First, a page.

World Series of Poker: Tournament of Champions Review

Last year, Activision brought us World Series of Poker, featuring the only game licensed by the World Series of Poker.  This year, they’ve expanded on the concept with World Series of Poker: Tournament of Champions, adding in more pros, more tournaments, and a career mode with a storyline:  becoming a professional player at the side of Chris ‘Jesus’ Ferguson with the goal of winning the Tournament of Champions.

I was somewhat disappointed with last year’s game, mostly due to the lack of anything beyond the WSoP, but also because of how boring the game felt to play.  Activision and developer Left Field have worked to try to improve the gameplay of the game as well as improve on the game experience.  The question is, will this be a monster hand, or will it suffer from another bad beat, and bust out early?

While it’s obvious that the various poker pros were digitally scanned for inclusion into the game, and generally look quite nice, there are a number of things that detract from the graphical elements of the game. 

The first thing that pops up is a rather odd graphical error involving looking at your hands.  At various times when you pull your hand up to see what you have, the hand will ‘freeze’, and you’ll be left looking at either the corners of the cards, or the inside of your player’s hand for a number of seconds until the system resets back to the table and shows you what you had.  While it doesn’t happen often, it’s often enough that it becomes an issue, especially when you’re wanting to see your cards.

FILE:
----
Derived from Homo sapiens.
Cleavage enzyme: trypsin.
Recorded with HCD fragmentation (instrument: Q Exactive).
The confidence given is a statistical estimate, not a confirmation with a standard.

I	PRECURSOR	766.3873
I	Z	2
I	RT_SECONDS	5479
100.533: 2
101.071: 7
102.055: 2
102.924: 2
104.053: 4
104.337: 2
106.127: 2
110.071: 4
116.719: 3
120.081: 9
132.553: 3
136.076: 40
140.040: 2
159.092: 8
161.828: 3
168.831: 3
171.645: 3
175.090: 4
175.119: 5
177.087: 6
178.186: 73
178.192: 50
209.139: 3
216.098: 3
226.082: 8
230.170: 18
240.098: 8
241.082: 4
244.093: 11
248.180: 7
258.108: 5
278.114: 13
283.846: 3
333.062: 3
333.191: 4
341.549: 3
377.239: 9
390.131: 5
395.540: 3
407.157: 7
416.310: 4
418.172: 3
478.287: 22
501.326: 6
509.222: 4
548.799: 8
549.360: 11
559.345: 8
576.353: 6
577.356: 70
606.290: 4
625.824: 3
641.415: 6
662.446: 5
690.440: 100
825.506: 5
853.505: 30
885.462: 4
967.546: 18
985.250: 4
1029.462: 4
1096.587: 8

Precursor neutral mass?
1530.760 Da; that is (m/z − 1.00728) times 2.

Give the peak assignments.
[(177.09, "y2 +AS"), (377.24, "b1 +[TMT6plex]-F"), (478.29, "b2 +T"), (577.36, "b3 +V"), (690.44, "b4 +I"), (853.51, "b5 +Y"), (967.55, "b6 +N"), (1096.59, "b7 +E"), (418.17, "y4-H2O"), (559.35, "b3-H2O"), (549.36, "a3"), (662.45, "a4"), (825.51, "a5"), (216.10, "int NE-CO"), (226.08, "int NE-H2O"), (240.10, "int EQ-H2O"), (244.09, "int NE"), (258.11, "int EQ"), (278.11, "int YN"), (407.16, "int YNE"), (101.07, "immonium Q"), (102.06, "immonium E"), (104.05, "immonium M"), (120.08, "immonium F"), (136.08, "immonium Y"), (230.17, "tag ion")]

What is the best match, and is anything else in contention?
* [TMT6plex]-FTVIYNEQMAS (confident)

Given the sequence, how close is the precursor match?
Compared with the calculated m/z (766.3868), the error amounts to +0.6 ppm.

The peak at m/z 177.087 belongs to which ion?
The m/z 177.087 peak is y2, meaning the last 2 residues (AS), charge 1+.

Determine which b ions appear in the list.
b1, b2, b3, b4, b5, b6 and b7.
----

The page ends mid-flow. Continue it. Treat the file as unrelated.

Next, there’s a timing issue on conversation.  The lip syncing honestly isn’t very good, and it shows early and often, as you see lips move when no words are being heard, or the character’s lips stop moving only to have more words follow.

The game also seems to graphically run behind the game play, in that when you choose to throw in chips or fold, periodically the game will sit there for five to ten seconds, sometimes longer, before it’ll show your character doing what you directed him to do, and then go on to the next.  Likewise with the computer-controller characters, the game will be showing the previous person acting out their move while the next one in line is ‘thinking’, or while you as the player are looking at your turn.